Tuesday, October 30, 2012

The Tragic Demise of the HMS Bounty

Image of the Bounty via the Bounty Facebook Page
For obvious reasons, tragedies at sea strike close to my heart.  Really close.  They always have, in fact.  I remember being a young girl and being completely and utterly obsessed with the Titanic.  I read every book I could get my twelve year old hands on about it.  It broke my little heart to imagine this beautiful, "unsinkable", behemoth of a ship going down with all her passengers, changing lives and destinies for eternity.  Images from those books are forever etched into my mind's eye: a woman laying in her bunk, clutching her baby as the ship goes down.  A husband and wife waiting on the rail, holding hands in solidarity as they neared their fate.  The band bravely playing their music until the very end.  I was deeply moved by these haunting images and their suspects who were no longer of this world; they represented the fragility of life and the uncertainty of the sea.

This depth of feeling I had as a child has not abated.  For better or worse, I feel it all and I am completely gutted by the loss of the H.M.S. Bounty.  When I opened my twitter feed yesterday morning and saw the news she had been abandoned by her crew, my heart dropped.  As the morning went on and details emerged that two crew members were missing and the majestic ship had surrendered to the raging waters of the Atlantic, my heart sank further.  Having been at sea in less than ideal conditions (but never in anything remotely close to a hurricane) I can only imagine what the captain and his crew were dealing with.  The emotions they felt.  The fear and adrenaline that pulsed through their veins.  The uncertainty of what lay ahead.  When raw nature bears her teeth at you, it's scary.  I have been in two life and death situations in my life, and I can tell you two things: 1) it's surreal and 2) you think very, very clearly.  You are wide-eyed and you will never be more present than in those moments.  That's my experience anyway.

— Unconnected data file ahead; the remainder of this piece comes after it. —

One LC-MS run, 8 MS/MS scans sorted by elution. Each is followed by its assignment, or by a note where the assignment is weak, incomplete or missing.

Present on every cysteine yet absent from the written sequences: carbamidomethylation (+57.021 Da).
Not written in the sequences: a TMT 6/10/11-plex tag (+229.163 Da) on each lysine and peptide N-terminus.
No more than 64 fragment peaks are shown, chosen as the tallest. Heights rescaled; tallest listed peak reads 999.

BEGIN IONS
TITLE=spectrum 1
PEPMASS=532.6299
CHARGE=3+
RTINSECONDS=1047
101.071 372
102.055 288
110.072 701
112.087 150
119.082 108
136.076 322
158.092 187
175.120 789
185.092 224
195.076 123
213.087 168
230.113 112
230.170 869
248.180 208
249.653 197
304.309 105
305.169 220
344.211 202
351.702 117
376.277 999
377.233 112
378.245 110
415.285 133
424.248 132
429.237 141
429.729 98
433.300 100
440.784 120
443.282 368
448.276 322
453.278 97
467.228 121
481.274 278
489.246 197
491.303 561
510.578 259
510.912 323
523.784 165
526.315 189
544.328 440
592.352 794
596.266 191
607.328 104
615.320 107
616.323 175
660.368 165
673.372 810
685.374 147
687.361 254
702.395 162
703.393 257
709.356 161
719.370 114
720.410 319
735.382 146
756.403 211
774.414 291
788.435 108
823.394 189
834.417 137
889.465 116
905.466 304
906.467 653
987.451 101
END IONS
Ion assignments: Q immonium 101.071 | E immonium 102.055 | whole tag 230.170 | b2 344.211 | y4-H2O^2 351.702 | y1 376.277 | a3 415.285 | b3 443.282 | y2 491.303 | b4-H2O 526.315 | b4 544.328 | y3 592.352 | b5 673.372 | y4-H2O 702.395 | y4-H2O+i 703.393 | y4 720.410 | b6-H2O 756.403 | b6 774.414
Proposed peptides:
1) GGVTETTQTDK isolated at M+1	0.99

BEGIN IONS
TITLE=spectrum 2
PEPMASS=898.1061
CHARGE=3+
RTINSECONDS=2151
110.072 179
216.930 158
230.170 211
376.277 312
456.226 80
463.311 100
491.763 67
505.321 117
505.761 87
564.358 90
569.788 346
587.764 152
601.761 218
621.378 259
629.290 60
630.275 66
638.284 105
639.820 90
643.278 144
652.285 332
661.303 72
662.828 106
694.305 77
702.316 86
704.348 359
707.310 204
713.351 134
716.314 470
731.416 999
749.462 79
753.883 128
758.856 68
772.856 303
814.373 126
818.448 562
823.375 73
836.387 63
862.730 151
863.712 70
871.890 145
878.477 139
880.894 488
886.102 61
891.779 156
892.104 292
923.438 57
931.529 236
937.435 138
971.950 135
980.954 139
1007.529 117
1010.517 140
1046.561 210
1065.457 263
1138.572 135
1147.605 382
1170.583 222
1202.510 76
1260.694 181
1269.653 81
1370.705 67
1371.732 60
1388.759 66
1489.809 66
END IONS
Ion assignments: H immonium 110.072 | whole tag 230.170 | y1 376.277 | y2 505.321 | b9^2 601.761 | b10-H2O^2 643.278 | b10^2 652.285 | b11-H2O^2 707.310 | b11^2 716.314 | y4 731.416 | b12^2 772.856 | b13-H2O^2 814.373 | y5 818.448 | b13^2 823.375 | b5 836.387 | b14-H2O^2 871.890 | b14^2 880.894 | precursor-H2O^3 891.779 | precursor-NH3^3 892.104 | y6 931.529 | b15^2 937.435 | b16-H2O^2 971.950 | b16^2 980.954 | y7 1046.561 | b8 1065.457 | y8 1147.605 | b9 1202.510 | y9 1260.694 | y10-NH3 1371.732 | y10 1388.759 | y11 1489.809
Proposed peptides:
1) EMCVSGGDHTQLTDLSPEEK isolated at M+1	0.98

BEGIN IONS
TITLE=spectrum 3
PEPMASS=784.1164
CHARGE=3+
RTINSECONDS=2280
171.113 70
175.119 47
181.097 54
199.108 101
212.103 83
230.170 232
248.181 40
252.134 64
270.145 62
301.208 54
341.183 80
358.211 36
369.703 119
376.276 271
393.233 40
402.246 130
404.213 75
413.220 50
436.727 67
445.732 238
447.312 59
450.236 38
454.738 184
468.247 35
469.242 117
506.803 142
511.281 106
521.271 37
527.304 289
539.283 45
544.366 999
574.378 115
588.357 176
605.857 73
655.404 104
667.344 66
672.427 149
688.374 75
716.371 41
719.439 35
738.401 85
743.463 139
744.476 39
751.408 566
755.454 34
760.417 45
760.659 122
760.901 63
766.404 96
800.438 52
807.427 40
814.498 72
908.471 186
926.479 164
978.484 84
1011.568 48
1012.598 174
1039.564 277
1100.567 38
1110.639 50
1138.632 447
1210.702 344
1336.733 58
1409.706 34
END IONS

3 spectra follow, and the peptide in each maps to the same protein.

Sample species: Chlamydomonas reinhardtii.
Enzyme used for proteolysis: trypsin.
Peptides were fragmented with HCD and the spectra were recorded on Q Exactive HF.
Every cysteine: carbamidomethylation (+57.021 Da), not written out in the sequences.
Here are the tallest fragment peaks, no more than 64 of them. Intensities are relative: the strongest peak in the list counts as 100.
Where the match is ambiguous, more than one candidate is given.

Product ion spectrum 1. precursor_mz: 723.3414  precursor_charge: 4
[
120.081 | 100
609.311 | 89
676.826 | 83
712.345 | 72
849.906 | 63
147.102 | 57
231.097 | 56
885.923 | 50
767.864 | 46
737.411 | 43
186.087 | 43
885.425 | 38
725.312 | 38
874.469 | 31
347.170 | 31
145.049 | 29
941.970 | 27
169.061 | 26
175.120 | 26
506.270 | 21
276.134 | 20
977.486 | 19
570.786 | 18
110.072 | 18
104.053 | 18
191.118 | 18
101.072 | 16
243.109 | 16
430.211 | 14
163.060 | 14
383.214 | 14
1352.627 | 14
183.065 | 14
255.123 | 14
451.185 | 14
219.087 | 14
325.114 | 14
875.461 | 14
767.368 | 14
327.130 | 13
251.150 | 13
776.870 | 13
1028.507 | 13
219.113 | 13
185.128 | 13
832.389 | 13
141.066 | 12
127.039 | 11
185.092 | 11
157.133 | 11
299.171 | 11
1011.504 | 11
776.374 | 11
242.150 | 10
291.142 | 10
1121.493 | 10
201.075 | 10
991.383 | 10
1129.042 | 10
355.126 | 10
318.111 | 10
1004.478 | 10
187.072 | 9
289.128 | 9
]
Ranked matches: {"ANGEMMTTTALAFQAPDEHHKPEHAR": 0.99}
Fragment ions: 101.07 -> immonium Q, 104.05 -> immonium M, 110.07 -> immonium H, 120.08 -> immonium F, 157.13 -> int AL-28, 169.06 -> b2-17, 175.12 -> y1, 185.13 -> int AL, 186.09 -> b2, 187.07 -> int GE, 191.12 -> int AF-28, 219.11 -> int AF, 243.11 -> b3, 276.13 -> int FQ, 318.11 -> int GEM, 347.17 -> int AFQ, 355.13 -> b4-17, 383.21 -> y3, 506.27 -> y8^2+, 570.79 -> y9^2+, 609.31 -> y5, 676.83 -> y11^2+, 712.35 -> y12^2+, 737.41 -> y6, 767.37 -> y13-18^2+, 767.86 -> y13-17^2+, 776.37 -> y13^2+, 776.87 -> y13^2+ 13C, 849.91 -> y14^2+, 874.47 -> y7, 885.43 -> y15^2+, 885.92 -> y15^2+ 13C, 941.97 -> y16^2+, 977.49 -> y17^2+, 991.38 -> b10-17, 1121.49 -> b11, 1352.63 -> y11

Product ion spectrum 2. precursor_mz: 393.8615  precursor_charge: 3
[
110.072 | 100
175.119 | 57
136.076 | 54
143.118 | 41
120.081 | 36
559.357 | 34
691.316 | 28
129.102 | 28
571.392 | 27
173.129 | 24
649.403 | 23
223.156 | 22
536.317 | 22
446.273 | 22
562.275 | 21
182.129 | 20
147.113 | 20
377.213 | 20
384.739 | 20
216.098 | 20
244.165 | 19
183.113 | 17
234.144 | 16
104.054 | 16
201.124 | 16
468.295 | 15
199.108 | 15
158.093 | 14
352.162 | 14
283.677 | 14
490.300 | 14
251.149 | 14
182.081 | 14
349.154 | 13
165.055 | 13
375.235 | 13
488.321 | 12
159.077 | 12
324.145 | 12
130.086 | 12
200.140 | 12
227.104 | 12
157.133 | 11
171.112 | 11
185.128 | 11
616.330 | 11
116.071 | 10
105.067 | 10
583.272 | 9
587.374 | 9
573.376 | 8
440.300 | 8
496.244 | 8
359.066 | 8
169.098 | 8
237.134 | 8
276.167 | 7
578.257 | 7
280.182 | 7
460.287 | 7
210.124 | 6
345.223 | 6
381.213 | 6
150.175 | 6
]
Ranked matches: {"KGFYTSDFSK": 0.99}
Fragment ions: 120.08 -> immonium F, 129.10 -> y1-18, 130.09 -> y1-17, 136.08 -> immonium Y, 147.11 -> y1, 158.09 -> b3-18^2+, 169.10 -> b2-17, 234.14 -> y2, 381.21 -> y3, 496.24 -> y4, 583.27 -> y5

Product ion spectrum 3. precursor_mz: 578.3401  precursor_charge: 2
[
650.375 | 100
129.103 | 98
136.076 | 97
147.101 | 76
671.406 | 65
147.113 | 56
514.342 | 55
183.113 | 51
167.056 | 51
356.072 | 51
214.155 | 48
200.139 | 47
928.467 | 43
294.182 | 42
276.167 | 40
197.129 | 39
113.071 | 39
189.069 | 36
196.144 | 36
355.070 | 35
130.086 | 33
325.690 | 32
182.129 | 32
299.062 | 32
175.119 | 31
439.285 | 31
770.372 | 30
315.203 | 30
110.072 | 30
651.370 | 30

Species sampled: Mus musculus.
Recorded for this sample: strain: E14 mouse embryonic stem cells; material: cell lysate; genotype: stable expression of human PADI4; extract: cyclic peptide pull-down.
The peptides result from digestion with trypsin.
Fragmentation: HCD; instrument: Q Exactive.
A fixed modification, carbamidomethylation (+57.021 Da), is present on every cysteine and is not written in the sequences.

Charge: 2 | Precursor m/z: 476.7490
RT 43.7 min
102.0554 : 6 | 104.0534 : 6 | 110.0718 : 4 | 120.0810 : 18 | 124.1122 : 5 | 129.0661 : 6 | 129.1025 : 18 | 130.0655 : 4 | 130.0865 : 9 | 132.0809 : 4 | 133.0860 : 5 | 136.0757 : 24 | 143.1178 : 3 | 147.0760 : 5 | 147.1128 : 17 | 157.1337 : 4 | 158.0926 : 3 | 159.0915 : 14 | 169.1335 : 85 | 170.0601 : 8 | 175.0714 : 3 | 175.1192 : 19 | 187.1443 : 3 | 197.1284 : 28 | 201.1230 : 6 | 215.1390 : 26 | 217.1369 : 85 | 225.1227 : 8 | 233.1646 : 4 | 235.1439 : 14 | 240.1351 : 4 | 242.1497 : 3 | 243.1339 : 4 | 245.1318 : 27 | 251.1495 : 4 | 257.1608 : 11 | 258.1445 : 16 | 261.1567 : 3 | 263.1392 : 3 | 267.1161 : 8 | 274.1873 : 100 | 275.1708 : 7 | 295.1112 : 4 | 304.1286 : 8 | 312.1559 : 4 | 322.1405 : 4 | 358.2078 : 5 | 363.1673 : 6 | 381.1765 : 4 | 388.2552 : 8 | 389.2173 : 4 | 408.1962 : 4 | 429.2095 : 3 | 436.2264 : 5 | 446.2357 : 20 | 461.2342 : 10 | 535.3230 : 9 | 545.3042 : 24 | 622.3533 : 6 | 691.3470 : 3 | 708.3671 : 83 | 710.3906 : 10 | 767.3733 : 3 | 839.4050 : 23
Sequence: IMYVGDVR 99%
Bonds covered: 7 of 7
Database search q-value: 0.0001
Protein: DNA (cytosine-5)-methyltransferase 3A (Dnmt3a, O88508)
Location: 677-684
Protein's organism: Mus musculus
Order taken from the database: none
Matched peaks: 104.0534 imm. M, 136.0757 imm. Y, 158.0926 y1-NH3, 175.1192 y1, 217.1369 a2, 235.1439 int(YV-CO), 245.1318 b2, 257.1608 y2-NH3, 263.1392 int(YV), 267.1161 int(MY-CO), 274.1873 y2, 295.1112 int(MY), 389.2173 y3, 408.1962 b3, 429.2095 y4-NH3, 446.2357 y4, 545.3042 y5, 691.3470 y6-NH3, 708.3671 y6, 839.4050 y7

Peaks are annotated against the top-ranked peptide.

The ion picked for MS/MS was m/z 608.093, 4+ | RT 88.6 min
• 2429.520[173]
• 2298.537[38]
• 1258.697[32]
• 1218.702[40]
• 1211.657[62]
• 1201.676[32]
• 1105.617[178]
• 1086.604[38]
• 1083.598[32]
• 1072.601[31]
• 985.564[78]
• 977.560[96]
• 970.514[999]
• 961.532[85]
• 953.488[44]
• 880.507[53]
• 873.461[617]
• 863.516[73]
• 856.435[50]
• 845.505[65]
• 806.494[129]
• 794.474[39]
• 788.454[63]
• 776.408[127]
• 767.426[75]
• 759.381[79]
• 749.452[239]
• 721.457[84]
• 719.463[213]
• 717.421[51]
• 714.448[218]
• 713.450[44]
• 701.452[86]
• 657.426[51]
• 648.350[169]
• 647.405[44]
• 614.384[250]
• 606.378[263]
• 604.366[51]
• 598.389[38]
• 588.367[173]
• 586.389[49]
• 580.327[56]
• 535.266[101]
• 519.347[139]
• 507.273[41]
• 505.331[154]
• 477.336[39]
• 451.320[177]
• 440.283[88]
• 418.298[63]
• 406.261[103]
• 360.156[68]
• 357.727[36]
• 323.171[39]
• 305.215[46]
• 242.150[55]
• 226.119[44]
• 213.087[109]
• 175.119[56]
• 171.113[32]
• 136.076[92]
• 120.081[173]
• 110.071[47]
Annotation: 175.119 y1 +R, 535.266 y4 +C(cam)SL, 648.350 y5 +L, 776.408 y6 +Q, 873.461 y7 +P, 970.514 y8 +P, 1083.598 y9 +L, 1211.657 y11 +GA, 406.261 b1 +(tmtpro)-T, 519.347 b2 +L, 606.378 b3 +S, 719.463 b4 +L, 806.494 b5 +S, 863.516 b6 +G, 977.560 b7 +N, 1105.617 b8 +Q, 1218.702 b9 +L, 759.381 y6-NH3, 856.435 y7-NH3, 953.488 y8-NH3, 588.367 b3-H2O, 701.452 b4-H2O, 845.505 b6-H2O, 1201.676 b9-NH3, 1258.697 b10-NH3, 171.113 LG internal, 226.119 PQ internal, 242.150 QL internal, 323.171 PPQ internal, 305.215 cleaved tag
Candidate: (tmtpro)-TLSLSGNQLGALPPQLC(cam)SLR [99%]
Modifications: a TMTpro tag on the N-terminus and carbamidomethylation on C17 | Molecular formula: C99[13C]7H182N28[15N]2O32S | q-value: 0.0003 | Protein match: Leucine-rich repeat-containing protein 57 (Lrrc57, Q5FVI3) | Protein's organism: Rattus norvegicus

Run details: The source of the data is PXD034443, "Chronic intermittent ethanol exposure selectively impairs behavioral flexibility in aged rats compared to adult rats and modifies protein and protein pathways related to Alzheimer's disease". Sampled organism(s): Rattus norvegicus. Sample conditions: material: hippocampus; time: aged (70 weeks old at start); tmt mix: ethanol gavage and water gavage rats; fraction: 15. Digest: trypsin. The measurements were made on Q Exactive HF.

Image taken by the Coast Guard of the sinking Bounty.
I think this loss strikes me particularly hard because Scott is the captain of a tall ship who could very easily be faced with a similar situation.  While it is easy to get all puffed up and lay blame on the Captain and say careless things about the fateful decision he made, it must be said that he was a very respected seaman with many ocean miles beneath him.  He obviously felt that what he was doing was best for his crew and his ship.  In life there are times when we must take calculated risks.  Each and every one of us has done it.  Sometimes those risks pay off, sometimes they don't.  I am reminded of the ill-fated final voyage of the Albatross and the tragedy of the Fantome.  Both are cautionary tales of incredible ships who met their fates at the hands of nature with capable men at their helm.  Both stories break my heart into a million little pieces each time I read about them.

At the time of writing this, fourteen of sixteen crew members are safe ashore.  One of the missing crew members, Claudine Christian, was found unresponsive and pronounced dead shortly after.  The captain, Mr. Robin Walbridge, is still lost at sea.  While the loss of these two sailors is devastating, this tragedy could have been a total catastrophe if not for the heroics of the men and women of the US Coast Guard who rescued the fourteen survivors.  It is an incredibly brave feat to routinely risk your life to save the life of a stranger and this is exactly what they do, day in and day out.  These men and women are true heros.

My heart and prayers go out to the entire Bounty family.  She was a majestic ship who's site I'm sure ignited a thousand dreams and let loose countless imaginations.  The seas are a little less beautiful without her sailing on them.  May she rest in peace.


Anonymous said...

Very well said.

Steve said...


I share in mourning the loss of lives and the tragedy at sea. I think the Coast Guard is amazing. I heard the first words the USCG rescue swimmer, Dan, spoke to the crew when he reached the life raft were, "I hear you guys need a ride."

But I need to question what the HMS Bounty was doing at sea at that time. The hurricane warnings and the likely path of the storm were broadcast everywhere for days before it hit. The Bounty was only 80 miles from North Carolina, directly where and when the weather models predicted the path of the storm would strike. Unless the ship was returning from, say, an Atlantic crossing and heading for port when they were trapped by the storm, I would think the prudent thing would have been to head for shelter somewhere well in advance of the storm, assuming such could be found. Perhaps they tried and could find no suitable shelter.

Long before modern communications and weather reports at sea, a good friend of mind got caught in a hurricane half-way between California and Hawaii. They were in a sloop of moderate size. There was no place to hide, nothing they could do, and they suffered numerous knockdowns. Fortunately, they and the boat survived.

Hindsight is a wonderful thing and I am not trying to judge the captain's decisions. But I hope an investigation explains why they were where they were at that time so we -- sailors all -- could all learn from their misfortune.


Tasha Hacker said...

This story killed me, too. What an awful thing to happen. Glad to hear Florida was spared by Sandy!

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